Dixon reimagines the story of the tower of Babel by making God's dispersion of the people a reward instead of a punishment. While this story is often read as a sign of humanity's hubris and disobedience and God's punishment, this essay choose to see the narrative as evidence of God's pride in his people and his confidence in them to populate the earth. While the vast majority of the Genesis stories show very specific interactions between particular men and women and God, this story depicts a broader narrative. Perhaps while the other stories attempt to demonstrate the relationships that exist between the divine and humanity, this narrative's purpose is to explain the existence of many successful cultures. This is a story of humanity's creative success in their effort to build the tower, and God recognizing that creativity. In order for that success to replicate, God divides humanity, charges them to populate the world, and joyfully watches as the creativity blossoms in all corners of the earth. God offered a diversity of languages and human experiences to enable men and women to make the most of their creative potential.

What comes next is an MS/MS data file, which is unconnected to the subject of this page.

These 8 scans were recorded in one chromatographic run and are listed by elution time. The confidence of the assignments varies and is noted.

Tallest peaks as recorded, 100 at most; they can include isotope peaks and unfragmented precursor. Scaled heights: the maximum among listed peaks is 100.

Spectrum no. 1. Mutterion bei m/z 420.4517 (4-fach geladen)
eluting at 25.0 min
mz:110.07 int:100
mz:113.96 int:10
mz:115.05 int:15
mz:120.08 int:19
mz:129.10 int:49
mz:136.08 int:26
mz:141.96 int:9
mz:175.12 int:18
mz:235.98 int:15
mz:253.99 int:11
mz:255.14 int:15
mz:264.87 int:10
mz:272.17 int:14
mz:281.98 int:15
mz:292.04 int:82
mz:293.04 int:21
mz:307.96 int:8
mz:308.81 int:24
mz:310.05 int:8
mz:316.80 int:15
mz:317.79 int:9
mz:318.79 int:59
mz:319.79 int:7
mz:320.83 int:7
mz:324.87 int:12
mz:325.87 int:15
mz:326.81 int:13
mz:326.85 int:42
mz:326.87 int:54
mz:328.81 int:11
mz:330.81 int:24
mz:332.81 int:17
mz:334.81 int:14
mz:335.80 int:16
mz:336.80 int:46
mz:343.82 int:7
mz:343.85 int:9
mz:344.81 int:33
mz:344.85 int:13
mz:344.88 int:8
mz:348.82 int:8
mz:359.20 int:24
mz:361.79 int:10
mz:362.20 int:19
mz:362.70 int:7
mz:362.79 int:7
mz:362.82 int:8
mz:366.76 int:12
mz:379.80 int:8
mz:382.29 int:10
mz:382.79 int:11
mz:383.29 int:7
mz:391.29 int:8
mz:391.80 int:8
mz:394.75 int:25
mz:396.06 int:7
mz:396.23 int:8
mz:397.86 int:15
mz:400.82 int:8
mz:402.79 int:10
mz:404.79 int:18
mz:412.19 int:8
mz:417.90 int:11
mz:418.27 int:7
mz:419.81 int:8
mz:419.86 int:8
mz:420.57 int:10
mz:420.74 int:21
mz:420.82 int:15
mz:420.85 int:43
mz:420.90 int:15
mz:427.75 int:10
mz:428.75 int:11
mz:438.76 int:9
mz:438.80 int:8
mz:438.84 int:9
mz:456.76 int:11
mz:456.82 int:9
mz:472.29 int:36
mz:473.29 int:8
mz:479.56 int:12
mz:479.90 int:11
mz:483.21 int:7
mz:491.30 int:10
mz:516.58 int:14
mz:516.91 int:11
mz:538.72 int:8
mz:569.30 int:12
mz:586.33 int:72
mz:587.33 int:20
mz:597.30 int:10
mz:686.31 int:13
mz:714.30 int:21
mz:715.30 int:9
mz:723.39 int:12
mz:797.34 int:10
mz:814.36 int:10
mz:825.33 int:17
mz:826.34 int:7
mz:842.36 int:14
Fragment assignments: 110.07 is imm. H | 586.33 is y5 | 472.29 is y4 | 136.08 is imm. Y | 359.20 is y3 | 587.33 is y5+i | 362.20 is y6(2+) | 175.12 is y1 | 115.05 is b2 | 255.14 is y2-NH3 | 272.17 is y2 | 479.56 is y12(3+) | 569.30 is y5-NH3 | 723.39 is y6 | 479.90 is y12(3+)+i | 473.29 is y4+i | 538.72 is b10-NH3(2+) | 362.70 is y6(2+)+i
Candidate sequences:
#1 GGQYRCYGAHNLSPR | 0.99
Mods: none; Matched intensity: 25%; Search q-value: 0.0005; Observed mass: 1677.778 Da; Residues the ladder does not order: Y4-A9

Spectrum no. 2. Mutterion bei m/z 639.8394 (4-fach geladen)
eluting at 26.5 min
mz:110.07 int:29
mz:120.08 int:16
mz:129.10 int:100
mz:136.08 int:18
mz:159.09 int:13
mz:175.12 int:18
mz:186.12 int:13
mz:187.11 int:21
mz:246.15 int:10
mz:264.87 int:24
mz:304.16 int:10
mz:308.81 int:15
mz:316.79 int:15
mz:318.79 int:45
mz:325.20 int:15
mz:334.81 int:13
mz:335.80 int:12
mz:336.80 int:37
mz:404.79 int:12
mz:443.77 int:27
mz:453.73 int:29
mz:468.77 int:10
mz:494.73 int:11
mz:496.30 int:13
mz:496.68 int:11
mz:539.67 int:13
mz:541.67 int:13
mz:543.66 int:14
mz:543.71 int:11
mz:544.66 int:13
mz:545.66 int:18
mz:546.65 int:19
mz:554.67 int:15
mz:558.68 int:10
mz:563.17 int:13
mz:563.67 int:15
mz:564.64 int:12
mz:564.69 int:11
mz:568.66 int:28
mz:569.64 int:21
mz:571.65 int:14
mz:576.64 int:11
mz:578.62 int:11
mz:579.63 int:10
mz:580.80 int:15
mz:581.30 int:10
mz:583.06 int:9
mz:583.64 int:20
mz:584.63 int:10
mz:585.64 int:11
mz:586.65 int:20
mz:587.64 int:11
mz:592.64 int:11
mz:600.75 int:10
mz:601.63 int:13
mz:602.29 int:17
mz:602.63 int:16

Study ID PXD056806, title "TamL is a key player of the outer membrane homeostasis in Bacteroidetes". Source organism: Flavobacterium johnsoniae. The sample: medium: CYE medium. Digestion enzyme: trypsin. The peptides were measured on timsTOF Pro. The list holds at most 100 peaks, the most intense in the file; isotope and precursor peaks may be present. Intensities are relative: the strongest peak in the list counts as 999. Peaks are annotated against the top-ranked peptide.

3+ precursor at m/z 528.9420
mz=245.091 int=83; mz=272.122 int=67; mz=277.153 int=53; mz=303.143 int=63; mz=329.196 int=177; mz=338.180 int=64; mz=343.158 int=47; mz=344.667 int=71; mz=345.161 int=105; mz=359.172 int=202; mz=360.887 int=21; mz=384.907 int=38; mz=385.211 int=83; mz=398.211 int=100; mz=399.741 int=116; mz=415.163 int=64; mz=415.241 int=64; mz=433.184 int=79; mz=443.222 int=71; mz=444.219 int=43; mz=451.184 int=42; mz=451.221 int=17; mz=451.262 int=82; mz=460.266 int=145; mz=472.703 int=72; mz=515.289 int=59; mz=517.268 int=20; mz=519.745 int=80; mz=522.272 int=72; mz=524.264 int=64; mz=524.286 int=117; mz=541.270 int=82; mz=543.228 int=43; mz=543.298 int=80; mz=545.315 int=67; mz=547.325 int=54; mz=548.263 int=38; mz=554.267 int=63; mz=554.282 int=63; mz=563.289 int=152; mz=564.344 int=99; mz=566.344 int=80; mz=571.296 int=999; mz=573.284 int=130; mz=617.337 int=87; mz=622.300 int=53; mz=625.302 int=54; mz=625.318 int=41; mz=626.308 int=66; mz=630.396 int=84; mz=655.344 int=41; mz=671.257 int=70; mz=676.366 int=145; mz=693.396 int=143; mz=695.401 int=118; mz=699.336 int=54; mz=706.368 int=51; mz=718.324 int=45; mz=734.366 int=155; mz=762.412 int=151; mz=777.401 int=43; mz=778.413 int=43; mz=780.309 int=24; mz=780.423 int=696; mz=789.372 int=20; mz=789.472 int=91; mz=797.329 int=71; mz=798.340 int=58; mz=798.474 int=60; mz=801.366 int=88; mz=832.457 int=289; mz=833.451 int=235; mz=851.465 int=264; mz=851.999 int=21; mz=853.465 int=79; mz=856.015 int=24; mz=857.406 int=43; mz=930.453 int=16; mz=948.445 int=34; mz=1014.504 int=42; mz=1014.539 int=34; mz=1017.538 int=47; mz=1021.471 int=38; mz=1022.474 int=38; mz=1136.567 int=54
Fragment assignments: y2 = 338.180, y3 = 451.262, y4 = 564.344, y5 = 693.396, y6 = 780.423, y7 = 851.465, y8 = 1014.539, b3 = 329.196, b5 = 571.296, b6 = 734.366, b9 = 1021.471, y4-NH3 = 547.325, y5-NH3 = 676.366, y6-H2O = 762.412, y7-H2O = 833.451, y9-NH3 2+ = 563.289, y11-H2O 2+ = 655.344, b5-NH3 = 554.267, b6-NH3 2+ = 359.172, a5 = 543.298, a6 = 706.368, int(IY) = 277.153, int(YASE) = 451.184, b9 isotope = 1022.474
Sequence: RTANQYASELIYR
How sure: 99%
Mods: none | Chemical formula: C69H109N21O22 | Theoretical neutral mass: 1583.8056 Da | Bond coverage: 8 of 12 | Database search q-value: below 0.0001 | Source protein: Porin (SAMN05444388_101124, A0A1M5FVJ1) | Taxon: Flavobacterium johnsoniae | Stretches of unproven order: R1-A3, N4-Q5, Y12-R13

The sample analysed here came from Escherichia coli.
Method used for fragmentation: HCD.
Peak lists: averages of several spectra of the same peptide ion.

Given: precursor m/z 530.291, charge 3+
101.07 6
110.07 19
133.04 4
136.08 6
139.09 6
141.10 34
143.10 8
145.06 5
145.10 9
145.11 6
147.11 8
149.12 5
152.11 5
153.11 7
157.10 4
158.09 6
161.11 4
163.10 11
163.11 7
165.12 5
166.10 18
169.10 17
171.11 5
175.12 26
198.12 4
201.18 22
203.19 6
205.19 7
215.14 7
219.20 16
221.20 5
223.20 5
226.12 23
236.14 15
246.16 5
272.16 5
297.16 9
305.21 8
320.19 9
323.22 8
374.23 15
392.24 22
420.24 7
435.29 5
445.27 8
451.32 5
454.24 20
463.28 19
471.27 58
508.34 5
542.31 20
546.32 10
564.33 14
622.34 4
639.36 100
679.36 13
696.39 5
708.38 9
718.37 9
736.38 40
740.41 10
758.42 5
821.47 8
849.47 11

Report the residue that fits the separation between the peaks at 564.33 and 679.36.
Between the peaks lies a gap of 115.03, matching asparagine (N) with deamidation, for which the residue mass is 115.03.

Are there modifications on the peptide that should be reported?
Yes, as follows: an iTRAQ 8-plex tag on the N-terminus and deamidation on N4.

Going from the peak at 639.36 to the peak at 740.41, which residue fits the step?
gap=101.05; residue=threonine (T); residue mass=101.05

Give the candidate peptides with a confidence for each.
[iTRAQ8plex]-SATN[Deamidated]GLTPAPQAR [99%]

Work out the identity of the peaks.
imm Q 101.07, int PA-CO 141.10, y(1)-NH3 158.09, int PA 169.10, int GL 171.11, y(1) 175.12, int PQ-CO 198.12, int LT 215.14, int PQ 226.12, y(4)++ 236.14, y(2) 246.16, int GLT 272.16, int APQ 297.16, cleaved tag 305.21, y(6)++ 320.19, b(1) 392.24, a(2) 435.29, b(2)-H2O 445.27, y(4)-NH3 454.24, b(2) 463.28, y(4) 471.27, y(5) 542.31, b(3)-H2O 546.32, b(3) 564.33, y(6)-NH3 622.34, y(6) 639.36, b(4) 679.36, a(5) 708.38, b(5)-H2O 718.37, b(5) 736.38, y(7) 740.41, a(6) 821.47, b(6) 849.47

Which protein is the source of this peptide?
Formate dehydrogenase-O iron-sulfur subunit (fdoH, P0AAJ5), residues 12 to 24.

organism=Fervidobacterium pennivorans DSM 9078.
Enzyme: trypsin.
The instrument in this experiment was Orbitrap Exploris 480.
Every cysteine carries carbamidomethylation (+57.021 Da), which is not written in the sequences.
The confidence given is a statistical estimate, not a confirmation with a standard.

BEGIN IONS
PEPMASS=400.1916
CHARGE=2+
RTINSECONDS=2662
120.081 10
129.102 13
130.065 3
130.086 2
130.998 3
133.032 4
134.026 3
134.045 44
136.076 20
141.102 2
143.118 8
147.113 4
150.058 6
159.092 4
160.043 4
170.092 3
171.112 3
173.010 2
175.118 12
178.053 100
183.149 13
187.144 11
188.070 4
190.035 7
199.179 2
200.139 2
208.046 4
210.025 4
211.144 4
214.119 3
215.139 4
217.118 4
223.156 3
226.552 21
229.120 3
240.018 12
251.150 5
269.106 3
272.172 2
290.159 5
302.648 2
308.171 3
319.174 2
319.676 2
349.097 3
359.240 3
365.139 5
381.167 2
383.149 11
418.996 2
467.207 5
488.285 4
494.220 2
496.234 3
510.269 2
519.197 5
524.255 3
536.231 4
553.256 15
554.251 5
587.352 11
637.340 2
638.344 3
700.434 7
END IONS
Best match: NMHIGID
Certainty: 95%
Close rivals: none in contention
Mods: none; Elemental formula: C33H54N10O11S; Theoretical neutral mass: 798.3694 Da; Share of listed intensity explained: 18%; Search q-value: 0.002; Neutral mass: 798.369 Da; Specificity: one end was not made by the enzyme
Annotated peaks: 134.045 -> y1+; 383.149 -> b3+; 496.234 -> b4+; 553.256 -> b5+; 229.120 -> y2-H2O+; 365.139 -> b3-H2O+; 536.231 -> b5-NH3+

"The Tower of Babel: The Dispersion of God's People,"
Denison Journal of Religion: Vol. 7
, Article 3.
Available at: http://digitalcommons.denison.edu/religion/vol7/iss1/3